In re-constructing the historical drama of a myth surrounding Picasso, Steinberg painstakingly re-constructs the order of historical events, giving the viewer a sense of Picasso’s evolution. One can surmise that the essay was something of a labor of love for the author to construct due to, if nothing else, the raw amount of time consumed in traveling to see these dozens of works in dozens of museums and other collections all over the world.
And that’s the wager of Steinberg’s analysis—it operates on a highly privileged scale and, as such, describes things that are effectively impossible to view for anyone but an academic art historian with an expertise in that particular field. For almost anyone else, be they casual art fans or enthusiastic ones, access to Picasso’s work is limited to the handful of art museums one has the ability to visit firsthand in the course of one’s lifetime. Because of this limit, Picasso’s audience cannot easily appreciate the work as an ongoing performance.
Viewed through the lens of the Web, though, this distance between dramatic stage and audience is dramatically squashed. When an artist uploads a work, anyone with an Internet connection can view it. Furthermore, the vast majority of work—from artists working both on the Web and outside of it (such as painters [even dead painters like Picasso])—is now viewed in the context of the artist’s chronological development as it is displayed on a Web page. That is to say, the idea which Steinberg is at pains to describe in regards to Picasso—the artist’s self-authoring performance of the role of “the artist” in time—becomes, on the Internet, automatic.
The artist’s website, as a publicly accessible database, may be followed by a public interested in the artist’s work. As an artist continues to create work, this creation is knowingly performed—one views the drama of an unfolding practice in which each “move” is in dynamic dialogue with past practice as well as a navigation into future practice. If I encounter the work of the contemporary artist through their managed presence on the Internet and I do it again and again and again and again, then this managed presence itself becomes a performative work.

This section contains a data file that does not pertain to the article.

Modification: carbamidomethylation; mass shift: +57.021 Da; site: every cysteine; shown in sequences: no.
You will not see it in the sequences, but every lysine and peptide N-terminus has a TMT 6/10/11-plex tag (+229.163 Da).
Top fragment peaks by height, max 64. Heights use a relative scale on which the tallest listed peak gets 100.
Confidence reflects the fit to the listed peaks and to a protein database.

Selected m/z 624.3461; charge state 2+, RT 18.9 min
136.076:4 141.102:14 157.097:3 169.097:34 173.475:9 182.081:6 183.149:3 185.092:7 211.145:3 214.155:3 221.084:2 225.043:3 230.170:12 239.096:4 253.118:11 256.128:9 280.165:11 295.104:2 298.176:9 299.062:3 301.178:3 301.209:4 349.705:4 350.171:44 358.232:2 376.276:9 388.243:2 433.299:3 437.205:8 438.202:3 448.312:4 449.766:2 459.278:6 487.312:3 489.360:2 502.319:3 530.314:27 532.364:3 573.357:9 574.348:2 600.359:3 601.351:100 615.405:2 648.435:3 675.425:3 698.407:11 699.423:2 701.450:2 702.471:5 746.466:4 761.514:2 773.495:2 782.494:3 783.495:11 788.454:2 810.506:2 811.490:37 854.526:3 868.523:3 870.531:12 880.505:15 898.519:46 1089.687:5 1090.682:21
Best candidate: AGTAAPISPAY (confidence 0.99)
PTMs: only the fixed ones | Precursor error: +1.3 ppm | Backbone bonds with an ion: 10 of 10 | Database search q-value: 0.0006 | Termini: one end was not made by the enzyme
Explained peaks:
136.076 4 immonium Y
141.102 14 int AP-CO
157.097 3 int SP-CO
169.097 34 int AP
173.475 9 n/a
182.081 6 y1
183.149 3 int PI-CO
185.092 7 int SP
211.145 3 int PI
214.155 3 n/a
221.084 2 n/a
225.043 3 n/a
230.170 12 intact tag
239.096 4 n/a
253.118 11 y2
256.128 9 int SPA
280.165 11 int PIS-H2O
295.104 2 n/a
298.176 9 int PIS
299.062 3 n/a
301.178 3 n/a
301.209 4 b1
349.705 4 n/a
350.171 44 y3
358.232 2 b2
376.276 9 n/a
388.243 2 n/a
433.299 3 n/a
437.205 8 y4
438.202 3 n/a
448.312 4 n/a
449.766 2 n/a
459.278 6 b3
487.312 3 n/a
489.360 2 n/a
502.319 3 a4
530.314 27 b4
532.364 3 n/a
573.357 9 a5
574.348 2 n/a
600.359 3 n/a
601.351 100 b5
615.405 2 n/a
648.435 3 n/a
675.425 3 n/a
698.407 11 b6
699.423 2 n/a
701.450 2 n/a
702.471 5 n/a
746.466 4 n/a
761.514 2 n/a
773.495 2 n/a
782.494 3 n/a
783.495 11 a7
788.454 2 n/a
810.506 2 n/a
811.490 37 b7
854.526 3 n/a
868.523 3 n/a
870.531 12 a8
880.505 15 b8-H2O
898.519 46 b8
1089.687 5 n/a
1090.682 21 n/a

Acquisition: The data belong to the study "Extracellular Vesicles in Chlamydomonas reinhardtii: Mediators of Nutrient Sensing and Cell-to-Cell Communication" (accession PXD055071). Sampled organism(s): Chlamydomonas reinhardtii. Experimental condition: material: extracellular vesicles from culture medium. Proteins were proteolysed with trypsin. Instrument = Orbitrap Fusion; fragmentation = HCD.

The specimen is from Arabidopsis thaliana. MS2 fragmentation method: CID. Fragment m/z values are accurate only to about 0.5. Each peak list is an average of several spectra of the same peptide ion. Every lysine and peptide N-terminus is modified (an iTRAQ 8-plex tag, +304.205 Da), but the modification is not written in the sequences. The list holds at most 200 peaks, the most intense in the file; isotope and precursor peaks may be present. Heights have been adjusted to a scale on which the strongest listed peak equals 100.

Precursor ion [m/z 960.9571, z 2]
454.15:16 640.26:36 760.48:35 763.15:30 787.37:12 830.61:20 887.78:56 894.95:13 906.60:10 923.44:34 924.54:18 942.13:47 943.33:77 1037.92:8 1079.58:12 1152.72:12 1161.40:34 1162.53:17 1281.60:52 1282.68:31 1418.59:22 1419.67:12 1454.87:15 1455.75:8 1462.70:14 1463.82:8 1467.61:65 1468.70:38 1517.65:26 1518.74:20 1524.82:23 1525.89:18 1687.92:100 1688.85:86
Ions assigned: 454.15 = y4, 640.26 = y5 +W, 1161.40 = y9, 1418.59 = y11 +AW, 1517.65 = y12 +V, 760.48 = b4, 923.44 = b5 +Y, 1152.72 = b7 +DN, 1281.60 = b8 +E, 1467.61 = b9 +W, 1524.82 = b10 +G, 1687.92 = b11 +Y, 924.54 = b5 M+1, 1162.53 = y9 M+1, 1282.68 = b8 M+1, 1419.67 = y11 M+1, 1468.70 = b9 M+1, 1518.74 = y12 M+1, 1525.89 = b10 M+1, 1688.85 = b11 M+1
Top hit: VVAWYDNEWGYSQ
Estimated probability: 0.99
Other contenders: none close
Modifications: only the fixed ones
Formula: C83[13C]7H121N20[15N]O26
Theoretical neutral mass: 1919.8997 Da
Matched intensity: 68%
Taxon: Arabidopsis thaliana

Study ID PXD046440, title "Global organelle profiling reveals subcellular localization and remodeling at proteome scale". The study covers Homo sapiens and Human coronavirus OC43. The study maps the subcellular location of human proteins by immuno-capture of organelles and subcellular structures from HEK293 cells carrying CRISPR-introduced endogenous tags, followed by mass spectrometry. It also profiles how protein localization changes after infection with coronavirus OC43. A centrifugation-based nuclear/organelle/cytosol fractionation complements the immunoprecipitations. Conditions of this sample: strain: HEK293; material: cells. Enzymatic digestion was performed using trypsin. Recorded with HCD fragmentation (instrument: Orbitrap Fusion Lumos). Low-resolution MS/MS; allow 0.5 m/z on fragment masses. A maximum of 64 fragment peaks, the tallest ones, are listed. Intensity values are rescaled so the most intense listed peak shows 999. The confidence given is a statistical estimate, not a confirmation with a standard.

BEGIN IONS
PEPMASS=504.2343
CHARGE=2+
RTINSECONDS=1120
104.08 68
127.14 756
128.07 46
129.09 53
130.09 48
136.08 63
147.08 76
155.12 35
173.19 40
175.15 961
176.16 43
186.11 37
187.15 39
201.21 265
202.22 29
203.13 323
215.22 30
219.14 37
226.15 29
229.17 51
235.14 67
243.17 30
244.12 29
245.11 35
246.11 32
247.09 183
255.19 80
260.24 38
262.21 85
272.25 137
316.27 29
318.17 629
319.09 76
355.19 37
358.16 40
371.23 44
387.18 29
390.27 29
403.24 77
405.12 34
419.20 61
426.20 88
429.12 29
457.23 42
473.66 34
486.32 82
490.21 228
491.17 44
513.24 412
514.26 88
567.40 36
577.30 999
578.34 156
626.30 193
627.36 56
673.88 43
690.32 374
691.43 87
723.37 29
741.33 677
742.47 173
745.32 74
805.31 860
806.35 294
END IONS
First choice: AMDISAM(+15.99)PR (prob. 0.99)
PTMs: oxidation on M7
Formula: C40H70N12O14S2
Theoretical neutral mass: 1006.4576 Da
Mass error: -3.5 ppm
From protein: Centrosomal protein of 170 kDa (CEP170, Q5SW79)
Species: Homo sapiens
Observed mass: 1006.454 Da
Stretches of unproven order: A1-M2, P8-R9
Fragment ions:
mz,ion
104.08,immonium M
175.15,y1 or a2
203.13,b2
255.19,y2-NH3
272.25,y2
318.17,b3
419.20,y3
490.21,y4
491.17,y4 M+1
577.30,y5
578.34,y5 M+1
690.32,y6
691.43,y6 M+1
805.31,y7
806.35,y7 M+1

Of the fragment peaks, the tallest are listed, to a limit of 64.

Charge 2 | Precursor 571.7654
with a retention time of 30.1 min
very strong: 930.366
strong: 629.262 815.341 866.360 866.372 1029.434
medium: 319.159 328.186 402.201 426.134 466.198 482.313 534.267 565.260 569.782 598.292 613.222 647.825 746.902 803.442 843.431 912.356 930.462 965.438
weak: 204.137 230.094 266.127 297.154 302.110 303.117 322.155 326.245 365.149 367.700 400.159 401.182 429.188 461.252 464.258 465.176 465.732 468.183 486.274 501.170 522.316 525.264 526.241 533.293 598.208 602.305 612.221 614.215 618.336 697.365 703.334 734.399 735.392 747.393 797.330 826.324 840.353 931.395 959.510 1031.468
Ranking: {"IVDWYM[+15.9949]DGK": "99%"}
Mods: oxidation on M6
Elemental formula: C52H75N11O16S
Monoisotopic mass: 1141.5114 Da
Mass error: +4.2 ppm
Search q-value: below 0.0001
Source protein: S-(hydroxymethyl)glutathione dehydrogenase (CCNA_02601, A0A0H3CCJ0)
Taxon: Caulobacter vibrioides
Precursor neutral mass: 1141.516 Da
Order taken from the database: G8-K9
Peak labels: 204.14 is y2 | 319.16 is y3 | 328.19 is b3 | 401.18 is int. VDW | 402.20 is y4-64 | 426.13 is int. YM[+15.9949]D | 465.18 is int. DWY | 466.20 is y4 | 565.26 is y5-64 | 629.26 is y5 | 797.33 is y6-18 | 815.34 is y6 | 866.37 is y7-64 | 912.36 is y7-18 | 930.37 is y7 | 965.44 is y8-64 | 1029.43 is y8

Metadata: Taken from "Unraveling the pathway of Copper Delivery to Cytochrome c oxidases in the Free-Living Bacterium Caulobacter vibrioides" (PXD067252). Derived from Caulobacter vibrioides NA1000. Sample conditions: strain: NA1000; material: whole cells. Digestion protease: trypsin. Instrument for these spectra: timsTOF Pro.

There are many examples of this type of approach to making work in the context of the Web. One of those examples is Poster Company by Travess Smalley and Max Pitegoff.
Poster Company is a Flickr page consisting of over two hundred paintings produced between July 2009 and May 2010. In this project, the artists, first, focus on collisions between automatic effects which read as either “painterly” or “digital,” and, second, shift the focus of their labor in the work from the production of the individual painting to the performance of producing many paintings over the course of months. As such, their work is in dialogue with the painter On Kawara’s Today series and Josh Smith’s influential painting project—each of which are meaningful when considered as reactions to the automatic reproducibility of images as well as an ongoing, long-form performance.
The question “what is a digital painting?” (a noun) is here better phrased as “what is digital painting?” (a verb). The significance of Poster Company’s work lies not in the individual compositions, nor in the volume of output (although these elements are undeniably crucial for the full execution of the work to occur), but rather in the performance of the work.
In many ways, digital technologies and the Web make life easier for those who use them. This ease, though, frustrates the sense of accomplishment and meaning involved in laboring over something. When everyone can easily broadcast themselves on the Web or create a modern art masterpiece with a few clicks of a mouse, these actions become meaningless. In the face of this quandary, some artists have conceived of art production less in terms of the creation of a single work and more in terms of the performance involved in creating multiple works over time which an audience may follow live.